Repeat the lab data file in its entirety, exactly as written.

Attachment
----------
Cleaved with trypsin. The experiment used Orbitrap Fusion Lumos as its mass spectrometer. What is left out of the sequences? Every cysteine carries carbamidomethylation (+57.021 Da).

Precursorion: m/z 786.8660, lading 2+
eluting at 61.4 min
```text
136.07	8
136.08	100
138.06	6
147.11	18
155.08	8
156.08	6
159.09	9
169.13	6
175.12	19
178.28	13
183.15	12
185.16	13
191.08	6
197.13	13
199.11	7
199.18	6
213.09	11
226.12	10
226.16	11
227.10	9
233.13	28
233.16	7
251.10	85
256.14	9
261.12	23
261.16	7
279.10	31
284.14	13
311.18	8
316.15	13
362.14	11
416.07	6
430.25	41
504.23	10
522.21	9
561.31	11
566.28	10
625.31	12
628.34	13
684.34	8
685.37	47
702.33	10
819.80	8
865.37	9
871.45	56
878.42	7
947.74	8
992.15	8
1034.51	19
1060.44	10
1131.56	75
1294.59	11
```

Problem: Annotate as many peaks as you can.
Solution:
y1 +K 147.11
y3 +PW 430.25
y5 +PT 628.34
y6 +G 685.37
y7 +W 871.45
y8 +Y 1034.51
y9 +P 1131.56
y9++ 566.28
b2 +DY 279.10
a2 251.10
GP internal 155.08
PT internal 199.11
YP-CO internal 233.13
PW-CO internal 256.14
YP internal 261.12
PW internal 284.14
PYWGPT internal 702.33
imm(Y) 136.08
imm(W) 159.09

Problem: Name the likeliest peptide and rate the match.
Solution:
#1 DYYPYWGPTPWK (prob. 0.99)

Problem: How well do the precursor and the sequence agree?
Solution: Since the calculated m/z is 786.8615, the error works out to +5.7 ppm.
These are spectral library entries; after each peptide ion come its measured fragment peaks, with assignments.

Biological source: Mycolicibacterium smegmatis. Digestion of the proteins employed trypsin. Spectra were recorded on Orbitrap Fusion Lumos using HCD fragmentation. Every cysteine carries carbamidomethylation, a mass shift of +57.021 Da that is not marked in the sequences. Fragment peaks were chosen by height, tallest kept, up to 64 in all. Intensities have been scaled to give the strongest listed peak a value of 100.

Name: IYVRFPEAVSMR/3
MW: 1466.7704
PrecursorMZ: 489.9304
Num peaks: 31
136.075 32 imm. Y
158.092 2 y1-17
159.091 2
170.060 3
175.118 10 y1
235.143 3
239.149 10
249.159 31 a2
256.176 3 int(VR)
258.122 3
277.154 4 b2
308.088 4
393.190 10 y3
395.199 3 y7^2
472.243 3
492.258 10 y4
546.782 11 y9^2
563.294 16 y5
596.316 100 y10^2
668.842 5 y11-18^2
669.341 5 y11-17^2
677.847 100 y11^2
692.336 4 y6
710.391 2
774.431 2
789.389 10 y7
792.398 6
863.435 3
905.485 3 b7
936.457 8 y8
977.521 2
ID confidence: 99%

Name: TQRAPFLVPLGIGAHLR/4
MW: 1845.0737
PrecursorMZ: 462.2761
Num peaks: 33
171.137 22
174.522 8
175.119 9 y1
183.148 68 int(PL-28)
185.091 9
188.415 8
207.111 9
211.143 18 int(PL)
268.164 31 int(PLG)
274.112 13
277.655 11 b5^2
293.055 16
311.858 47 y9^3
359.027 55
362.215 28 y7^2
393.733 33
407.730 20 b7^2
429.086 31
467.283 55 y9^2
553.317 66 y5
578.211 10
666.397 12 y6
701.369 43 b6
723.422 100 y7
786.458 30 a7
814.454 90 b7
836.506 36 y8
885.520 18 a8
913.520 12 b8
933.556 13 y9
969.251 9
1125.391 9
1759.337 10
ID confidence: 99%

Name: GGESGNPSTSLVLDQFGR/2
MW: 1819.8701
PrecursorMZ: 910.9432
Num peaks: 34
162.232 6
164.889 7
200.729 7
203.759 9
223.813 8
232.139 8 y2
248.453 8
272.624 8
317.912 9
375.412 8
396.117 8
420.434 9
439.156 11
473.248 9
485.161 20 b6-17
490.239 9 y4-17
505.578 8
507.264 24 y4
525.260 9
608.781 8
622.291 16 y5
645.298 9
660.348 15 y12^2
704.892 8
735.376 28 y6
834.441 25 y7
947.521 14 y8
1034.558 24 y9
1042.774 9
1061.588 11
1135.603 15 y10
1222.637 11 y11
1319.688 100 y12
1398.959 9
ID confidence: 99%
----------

Cleaved with trypsin. The experiment used Orbitrap Fusion Lumos as its mass spectrometer. What is left out of the sequences? Every cysteine carries carbamidomethylation (+57.021 Da).

Precursorion: m/z 786.8660, lading 2+
eluting at 61.4 min
```text
136.07	8
136.08	100
138.06	6
147.11	18
155.08	8
156.08	6
159.09	9
169.13	6
175.12	19
178.28	13
183.15	12
185.16	13
191.08	6
197.13	13
199.11	7
199.18	6
213.09	11
226.12	10
226.16	11
227.10	9
233.13	28
233.16	7
251.10	85
256.14	9
261.12	23
261.16	7
279.10	31
284.14	13
311.18	8
316.15	13
362.14	11
416.07	6
430.25	41
504.23	10
522.21	9
561.31	11
566.28	10
625.31	12
628.34	13
684.34	8
685.37	47
702.33	10
819.80	8
865.37	9
871.45	56
878.42	7
947.74	8
992.15	8
1034.51	19
1060.44	10
1131.56	75
1294.59	11
```

Problem: Annotate as many peaks as you can.
Solution:
y1 +K 147.11
y3 +PW 430.25
y5 +PT 628.34
y6 +G 685.37
y7 +W 871.45
y8 +Y 1034.51
y9 +P 1131.56
y9++ 566.28
b2 +DY 279.10
a2 251.10
GP internal 155.08
PT internal 199.11
YP-CO internal 233.13
PW-CO internal 256.14
YP internal 261.12
PW internal 284.14
PYWGPT internal 702.33
imm(Y) 136.08
imm(W) 159.09

Problem: Name the likeliest peptide and rate the match.
Solution:
#1 DYYPYWGPTPWK (prob. 0.99)

Problem: How well do the precursor and the sequence agree?
Solution: Since the calculated m/z is 786.8615, the error works out to +5.7 ppm.
These are spectral library entries; after each peptide ion come its measured fragment peaks, with assignments.

Biological source: Mycolicibacterium smegmatis. Digestion of the proteins employed trypsin. Spectra were recorded on Orbitrap Fusion Lumos using HCD fragmentation. Every cysteine carries carbamidomethylation, a mass shift of +57.021 Da that is not marked in the sequences. Fragment peaks were chosen by height, tallest kept, up to 64 in all. Intensities have been scaled to give the strongest listed peak a value of 100.

Name: IYVRFPEAVSMR/3
MW: 1466.7704
PrecursorMZ: 489.9304
Num peaks: 31
136.075 32 imm. Y
158.092 2 y1-17
159.091 2
170.060 3
175.118 10 y1
235.143 3
239.149 10
249.159 31 a2
256.176 3 int(VR)
258.122 3
277.154 4 b2
308.088 4
393.190 10 y3
395.199 3 y7^2
472.243 3
492.258 10 y4
546.782 11 y9^2
563.294 16 y5
596.316 100 y10^2
668.842 5 y11-18^2
669.341 5 y11-17^2
677.847 100 y11^2
692.336 4 y6
710.391 2
774.431 2
789.389 10 y7
792.398 6
863.435 3
905.485 3 b7
936.457 8 y8
977.521 2
ID confidence: 99%

Name: TQRAPFLVPLGIGAHLR/4
MW: 1845.0737
PrecursorMZ: 462.2761
Num peaks: 33
171.137 22
174.522 8
175.119 9 y1
183.148 68 int(PL-28)
185.091 9
188.415 8
207.111 9
211.143 18 int(PL)
268.164 31 int(PLG)
274.112 13
277.655 11 b5^2
293.055 16
311.858 47 y9^3
359.027 55
362.215 28 y7^2
393.733 33
407.730 20 b7^2
429.086 31
467.283 55 y9^2
553.317 66 y5
578.211 10
666.397 12 y6
701.369 43 b6
723.422 100 y7
786.458 30 a7
814.454 90 b7
836.506 36 y8
885.520 18 a8
913.520 12 b8
933.556 13 y9
969.251 9
1125.391 9
1759.337 10
ID confidence: 99%

Name: GGESGNPSTSLVLDQFGR/2
MW: 1819.8701
PrecursorMZ: 910.9432
Num peaks: 34
162.232 6
164.889 7
200.729 7
203.759 9
223.813 8
232.139 8 y2
248.453 8
272.624 8
317.912 9
375.412 8
396.117 8
420.434 9
439.156 11
473.248 9
485.161 20 b6-17
490.239 9 y4-17
505.578 8
507.264 24 y4
525.260 9
608.781 8
622.291 16 y5
645.298 9
660.348 15 y12^2
704.892 8
735.376 28 y6
834.441 25 y7
947.521 14 y8
1034.558 24 y9
1042.774 9
1061.588 11
1135.603 15 y10
1222.637 11 y11
1319.688 100 y12
1398.959 9
ID confidence: 99%